Antidepressant combination versus antidepressants plus second-generation antipsychotic augmentation in treatment-resistant unipolar depression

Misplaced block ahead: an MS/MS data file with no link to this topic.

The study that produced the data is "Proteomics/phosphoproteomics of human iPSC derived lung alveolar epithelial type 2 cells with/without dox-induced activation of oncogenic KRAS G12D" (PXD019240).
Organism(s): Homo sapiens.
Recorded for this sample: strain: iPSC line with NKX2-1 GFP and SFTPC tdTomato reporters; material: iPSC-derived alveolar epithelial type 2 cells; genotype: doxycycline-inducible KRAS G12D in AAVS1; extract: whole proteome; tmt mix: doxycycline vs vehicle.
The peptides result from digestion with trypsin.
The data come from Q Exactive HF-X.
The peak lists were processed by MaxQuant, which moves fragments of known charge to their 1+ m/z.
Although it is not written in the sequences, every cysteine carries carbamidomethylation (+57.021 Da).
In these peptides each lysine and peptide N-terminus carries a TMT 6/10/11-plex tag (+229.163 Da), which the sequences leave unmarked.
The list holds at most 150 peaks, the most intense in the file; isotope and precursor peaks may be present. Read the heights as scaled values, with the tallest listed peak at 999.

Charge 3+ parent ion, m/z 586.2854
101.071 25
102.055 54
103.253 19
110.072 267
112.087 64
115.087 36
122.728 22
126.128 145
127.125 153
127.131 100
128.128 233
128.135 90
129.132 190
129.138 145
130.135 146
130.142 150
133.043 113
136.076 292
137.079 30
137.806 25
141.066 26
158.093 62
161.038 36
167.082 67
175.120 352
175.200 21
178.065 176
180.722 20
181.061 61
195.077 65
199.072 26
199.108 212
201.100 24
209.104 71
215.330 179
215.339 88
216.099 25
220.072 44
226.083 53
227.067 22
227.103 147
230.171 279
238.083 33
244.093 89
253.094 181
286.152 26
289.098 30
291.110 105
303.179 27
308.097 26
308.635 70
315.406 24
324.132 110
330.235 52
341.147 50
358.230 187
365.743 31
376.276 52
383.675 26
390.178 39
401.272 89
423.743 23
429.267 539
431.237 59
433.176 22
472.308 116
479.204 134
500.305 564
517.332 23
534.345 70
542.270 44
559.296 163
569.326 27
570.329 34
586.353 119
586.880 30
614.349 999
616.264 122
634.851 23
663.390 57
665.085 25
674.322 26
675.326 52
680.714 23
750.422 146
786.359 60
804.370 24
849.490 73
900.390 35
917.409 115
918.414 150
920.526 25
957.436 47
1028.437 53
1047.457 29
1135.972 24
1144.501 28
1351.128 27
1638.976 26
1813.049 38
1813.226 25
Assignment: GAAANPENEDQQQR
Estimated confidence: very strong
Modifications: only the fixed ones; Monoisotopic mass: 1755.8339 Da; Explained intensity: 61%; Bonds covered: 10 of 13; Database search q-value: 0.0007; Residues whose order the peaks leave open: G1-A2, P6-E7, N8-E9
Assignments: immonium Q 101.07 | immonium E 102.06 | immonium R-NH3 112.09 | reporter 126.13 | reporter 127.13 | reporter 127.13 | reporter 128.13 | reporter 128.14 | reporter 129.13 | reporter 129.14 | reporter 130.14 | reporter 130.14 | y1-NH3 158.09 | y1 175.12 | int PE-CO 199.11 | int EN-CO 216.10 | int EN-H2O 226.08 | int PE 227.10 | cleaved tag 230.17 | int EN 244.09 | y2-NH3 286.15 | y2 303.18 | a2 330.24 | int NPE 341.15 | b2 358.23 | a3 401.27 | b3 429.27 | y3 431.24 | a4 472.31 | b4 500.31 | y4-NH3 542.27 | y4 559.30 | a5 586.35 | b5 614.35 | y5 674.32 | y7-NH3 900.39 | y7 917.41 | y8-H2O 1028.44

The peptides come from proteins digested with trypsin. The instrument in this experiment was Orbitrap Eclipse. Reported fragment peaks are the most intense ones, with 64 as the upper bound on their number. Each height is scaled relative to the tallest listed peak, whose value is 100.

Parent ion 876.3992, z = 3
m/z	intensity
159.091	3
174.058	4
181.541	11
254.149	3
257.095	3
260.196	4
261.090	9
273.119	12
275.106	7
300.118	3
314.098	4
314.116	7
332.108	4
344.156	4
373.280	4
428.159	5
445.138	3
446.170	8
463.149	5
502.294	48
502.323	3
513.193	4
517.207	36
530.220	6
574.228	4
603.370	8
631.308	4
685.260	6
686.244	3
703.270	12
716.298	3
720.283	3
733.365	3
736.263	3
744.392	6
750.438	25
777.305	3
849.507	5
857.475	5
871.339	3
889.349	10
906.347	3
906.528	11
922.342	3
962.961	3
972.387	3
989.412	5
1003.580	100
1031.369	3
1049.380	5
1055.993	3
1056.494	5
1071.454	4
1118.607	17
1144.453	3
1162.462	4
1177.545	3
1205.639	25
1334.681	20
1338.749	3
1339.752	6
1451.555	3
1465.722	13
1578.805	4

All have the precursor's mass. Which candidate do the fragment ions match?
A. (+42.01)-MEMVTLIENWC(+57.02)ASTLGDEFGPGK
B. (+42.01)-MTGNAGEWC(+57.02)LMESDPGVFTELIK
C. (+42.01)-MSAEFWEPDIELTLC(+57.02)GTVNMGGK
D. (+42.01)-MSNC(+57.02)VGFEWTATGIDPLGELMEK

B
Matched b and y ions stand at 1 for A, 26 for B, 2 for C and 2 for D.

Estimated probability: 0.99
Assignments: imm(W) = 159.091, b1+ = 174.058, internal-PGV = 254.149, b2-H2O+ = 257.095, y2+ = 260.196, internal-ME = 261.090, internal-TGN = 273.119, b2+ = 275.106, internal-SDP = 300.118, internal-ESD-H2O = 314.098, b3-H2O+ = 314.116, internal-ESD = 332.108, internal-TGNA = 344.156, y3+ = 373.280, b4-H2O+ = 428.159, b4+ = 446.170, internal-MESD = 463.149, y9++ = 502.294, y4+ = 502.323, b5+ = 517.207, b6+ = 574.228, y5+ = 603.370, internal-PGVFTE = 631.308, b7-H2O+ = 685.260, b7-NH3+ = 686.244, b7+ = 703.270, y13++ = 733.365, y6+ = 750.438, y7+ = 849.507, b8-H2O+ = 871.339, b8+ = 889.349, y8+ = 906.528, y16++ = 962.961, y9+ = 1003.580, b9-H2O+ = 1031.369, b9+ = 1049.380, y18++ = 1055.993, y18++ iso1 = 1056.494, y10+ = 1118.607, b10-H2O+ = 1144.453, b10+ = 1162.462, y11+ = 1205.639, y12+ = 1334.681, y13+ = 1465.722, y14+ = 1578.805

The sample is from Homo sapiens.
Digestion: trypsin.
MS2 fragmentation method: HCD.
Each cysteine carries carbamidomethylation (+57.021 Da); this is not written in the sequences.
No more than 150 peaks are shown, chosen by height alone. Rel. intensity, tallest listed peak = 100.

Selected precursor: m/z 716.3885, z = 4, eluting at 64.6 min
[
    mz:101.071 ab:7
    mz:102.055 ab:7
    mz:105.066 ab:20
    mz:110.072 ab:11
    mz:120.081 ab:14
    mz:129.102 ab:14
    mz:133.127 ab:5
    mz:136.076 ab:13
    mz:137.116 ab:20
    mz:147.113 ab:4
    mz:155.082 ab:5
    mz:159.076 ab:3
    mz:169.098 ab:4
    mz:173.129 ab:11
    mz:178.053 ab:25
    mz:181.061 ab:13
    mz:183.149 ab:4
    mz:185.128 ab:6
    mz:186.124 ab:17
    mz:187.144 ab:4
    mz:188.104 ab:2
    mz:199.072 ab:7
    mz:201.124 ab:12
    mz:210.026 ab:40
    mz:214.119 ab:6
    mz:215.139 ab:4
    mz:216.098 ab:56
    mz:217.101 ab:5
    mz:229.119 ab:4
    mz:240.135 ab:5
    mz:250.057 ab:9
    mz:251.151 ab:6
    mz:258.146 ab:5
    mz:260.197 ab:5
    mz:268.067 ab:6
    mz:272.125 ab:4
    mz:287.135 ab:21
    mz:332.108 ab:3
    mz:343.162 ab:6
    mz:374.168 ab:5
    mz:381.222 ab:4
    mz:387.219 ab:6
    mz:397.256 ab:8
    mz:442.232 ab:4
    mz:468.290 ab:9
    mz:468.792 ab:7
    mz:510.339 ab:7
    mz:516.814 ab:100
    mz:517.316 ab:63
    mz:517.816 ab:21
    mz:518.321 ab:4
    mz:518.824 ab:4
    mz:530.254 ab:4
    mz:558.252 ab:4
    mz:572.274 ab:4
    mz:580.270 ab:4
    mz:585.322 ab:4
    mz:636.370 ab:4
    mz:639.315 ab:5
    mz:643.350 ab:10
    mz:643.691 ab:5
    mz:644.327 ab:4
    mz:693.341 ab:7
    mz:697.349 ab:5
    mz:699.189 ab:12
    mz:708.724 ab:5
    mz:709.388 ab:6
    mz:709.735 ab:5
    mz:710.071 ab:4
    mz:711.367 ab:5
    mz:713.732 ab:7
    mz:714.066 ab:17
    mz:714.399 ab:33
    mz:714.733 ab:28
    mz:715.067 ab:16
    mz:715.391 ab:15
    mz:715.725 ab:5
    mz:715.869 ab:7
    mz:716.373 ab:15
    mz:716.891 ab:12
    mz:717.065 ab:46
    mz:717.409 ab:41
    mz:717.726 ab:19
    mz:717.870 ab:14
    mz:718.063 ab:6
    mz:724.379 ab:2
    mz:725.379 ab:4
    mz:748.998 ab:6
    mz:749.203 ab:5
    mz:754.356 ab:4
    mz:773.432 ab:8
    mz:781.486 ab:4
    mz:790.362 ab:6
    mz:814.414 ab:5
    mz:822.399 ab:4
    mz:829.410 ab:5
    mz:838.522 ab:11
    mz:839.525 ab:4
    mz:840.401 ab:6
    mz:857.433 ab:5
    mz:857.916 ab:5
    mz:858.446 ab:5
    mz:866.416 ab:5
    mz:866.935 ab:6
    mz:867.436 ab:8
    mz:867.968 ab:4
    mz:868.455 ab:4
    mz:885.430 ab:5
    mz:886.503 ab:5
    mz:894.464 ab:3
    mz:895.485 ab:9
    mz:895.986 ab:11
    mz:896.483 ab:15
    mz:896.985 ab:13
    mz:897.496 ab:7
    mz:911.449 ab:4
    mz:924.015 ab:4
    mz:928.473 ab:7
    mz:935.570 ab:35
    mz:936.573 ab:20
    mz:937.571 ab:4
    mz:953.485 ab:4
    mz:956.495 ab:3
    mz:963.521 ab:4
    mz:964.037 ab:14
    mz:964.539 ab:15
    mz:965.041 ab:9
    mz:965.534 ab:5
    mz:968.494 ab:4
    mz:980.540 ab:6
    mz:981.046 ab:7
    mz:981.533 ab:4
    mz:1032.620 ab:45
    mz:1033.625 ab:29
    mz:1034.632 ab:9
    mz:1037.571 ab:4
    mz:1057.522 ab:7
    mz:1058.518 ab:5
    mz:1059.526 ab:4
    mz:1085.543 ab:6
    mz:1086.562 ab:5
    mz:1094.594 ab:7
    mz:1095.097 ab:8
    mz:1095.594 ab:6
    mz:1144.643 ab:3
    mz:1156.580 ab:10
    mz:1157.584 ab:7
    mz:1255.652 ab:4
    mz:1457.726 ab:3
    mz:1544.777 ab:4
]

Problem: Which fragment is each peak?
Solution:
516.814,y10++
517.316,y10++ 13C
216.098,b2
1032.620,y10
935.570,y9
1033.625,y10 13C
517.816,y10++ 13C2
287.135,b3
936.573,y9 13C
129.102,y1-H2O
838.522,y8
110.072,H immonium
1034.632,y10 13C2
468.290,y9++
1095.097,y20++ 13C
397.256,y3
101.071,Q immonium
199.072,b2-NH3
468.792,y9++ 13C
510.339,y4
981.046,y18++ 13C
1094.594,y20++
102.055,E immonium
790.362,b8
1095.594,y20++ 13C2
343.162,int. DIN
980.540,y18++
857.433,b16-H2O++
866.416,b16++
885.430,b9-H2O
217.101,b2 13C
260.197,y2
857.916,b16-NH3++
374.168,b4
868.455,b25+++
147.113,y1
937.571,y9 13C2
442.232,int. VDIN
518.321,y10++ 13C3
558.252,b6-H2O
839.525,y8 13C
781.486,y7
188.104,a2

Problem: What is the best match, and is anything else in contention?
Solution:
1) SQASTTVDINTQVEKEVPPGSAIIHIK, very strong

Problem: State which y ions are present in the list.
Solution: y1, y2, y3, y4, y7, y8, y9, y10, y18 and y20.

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Patients with treatment-resistant unipolar depression (TRD) are treated with antidepressant combinations (ADs) or with second-generation antipsychotics plus AD (SGA+AD) augmentation; however, the clinical characteristics, the factors associated independently with response to SGA+AD, and the outcome trajectories have not yet been characterized. We performed a naturalistic study on the latest stable trial (medication unchanged for about 3 months) in 86 TRD patients with resistance to at least two ADs trials, who received ADs (n=36) or SGA+AD (n=50) treatments. Montgomery–Asberg Depression Rating Scale (MADRS), Hamilton-Depression Rating Scale (HAM-D17), and other scales were administered before (T0) and after the latest 3-month stable trial (T3). Compared to ADs, the SGA+AD group showed increased percentage of depression with psychotic features, comorbidity for personality disorders and substance use disorders (SUD), higher number of failed ADs pharmacotherapies and depressive symptoms at T0 on all scales (P<0.001). Compared to T0, both treatments significantly decreased depressive symptoms on MADRS and HAM-D17 at T3 (P<0.001); however, the SGA+AD augmentation produced a greater decline in mean score. Logistic regression analysis indicated that psychotic features, personality disorders, and SUD were independently associated with SGA+AD treatment. Given the greater improvement in depression following SGA+AD augmentation, SGA augmentation should be indicated as a first-line treatment in severe TRD with psychotic features, SUD, and personality disorders.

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